U.S. mortgage purchase applications rose 4 percent last week to the highest level since January, and purchase applications are 30 percent higher than during the same time last year, according to the Mortgage Bankers Association.
Why the increase in purchase applications? Homebuyers continue to take advantage of low mortgage interest rates.
The 30-year, fixed-rate mortgage averaged 3.68 nationally for the week ending March 10, 2016, according to Freddie Mac's Primary Mortgage Market Survey. Interest rates moved higher for the second straight week from 3.64 percent last week; however, the average rate is less than the 3.86 percent rate from one year ago.
"The 10-year Treasury yield ended the survey week exactly where it started; however, the solid February employment report boosted the yield noticeably on Friday and Monday," Freddie Mac chief economist Sean Becketti said. "Our mortgage rate survey captured the impact of this temporary increase in yield, and the 30-year mortgage rate rose 4 basis points to 3.68 percent. This marks the second increase this year. Nonetheless, the mortgage rate remains 33 basis points lower than its end-of-2015 level."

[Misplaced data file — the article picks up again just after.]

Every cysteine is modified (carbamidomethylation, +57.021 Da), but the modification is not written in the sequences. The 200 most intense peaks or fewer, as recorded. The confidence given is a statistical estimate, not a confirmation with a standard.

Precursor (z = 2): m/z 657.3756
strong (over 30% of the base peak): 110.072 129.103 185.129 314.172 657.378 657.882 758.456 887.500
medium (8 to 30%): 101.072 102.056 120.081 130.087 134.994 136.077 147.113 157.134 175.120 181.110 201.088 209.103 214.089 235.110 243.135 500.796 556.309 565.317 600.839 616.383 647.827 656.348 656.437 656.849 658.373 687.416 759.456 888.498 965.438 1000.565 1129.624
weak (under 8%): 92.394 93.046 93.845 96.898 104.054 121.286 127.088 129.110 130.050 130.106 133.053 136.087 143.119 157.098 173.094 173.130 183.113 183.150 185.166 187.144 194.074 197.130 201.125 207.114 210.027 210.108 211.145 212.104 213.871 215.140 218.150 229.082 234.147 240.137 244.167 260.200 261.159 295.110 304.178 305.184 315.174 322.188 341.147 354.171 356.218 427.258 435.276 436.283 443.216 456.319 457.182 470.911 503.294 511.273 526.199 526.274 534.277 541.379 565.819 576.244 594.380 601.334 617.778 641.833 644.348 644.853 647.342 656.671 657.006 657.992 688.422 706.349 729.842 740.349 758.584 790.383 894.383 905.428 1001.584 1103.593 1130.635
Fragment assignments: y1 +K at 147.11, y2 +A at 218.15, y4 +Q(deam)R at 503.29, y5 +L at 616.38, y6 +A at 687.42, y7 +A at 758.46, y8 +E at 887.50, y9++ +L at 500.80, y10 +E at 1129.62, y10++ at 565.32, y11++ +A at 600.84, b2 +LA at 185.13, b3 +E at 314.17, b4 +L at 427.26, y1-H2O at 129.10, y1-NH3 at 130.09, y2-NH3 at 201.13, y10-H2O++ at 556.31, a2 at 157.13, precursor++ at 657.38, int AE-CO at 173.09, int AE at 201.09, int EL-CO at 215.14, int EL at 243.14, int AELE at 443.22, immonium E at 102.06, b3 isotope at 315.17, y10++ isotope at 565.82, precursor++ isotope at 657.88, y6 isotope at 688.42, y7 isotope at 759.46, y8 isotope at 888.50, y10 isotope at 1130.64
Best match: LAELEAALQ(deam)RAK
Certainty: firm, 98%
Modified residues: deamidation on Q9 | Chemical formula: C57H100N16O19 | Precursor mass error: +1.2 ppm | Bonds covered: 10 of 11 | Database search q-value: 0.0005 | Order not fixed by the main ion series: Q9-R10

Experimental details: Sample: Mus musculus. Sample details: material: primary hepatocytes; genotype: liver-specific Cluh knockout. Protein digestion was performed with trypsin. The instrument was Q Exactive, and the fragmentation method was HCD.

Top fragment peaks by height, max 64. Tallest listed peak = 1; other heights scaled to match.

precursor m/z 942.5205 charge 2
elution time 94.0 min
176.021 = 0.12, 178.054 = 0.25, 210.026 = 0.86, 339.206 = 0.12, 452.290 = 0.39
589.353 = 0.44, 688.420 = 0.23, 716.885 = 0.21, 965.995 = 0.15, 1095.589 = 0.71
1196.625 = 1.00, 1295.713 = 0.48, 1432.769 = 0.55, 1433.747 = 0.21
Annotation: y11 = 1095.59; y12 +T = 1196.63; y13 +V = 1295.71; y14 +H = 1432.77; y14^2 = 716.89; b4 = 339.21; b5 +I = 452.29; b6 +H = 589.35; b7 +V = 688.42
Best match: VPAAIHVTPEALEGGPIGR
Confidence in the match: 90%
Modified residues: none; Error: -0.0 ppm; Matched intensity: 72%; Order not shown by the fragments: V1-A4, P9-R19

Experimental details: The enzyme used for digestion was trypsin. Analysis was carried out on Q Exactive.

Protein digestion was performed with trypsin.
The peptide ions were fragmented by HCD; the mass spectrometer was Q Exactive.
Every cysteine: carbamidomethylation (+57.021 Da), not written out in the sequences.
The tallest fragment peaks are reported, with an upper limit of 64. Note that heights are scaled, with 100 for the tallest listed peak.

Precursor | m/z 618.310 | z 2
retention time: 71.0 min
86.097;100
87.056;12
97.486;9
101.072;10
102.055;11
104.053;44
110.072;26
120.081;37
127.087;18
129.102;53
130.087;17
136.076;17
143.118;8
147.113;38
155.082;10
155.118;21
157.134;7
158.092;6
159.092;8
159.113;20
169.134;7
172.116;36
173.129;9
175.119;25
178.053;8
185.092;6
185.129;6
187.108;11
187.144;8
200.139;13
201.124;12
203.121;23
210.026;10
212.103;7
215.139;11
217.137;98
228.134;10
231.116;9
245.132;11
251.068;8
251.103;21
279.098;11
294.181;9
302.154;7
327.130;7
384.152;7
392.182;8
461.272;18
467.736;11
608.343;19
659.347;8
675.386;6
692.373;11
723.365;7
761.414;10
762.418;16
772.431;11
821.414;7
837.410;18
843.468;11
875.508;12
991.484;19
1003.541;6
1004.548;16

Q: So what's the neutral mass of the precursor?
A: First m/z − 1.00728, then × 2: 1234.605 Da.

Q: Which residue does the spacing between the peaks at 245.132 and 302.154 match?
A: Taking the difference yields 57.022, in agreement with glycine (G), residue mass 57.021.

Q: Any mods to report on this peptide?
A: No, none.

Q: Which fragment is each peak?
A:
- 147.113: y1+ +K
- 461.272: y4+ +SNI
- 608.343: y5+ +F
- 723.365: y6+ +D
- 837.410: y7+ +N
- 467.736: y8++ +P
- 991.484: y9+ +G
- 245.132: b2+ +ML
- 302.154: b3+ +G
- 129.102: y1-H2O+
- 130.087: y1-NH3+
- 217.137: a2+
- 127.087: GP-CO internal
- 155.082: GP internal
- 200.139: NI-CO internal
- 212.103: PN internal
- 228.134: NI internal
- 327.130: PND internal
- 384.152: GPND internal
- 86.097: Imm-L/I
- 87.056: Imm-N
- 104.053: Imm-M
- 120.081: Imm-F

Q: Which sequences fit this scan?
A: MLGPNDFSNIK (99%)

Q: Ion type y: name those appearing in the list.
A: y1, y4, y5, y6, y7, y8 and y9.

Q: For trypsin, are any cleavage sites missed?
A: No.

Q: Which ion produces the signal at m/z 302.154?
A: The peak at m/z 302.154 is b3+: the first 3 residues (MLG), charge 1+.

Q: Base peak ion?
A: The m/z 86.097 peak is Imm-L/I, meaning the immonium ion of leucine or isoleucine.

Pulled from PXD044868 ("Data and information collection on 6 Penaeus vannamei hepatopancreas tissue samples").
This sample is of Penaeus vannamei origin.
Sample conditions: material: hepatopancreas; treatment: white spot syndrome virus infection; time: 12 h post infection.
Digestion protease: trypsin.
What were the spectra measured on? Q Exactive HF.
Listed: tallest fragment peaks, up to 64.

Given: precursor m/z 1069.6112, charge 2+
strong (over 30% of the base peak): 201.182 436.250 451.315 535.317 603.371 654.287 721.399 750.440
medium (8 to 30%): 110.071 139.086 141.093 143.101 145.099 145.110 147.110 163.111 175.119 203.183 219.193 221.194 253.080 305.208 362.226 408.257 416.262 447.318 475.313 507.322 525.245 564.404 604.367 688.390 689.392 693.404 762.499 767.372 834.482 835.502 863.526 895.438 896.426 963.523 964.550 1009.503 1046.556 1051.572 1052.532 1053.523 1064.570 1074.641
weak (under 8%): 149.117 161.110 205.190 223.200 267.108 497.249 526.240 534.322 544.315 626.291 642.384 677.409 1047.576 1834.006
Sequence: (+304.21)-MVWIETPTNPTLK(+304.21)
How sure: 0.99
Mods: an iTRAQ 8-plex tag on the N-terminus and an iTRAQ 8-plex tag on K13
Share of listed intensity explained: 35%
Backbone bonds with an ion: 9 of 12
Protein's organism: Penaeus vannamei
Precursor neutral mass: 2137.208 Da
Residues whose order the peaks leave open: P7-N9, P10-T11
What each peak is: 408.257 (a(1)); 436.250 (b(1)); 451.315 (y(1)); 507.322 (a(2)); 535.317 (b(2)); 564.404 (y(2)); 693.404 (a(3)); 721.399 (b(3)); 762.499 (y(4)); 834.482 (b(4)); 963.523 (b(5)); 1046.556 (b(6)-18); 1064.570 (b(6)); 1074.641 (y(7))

The 15-year, fixed-rate mortgage averaged 2.96 percent, an increase from 2.94 percent. A year ago the 15-year mortgage loan had an interest rate at 3.10 percent. The 5-year, adjustable-rate mortgage averaged 2.92 percent.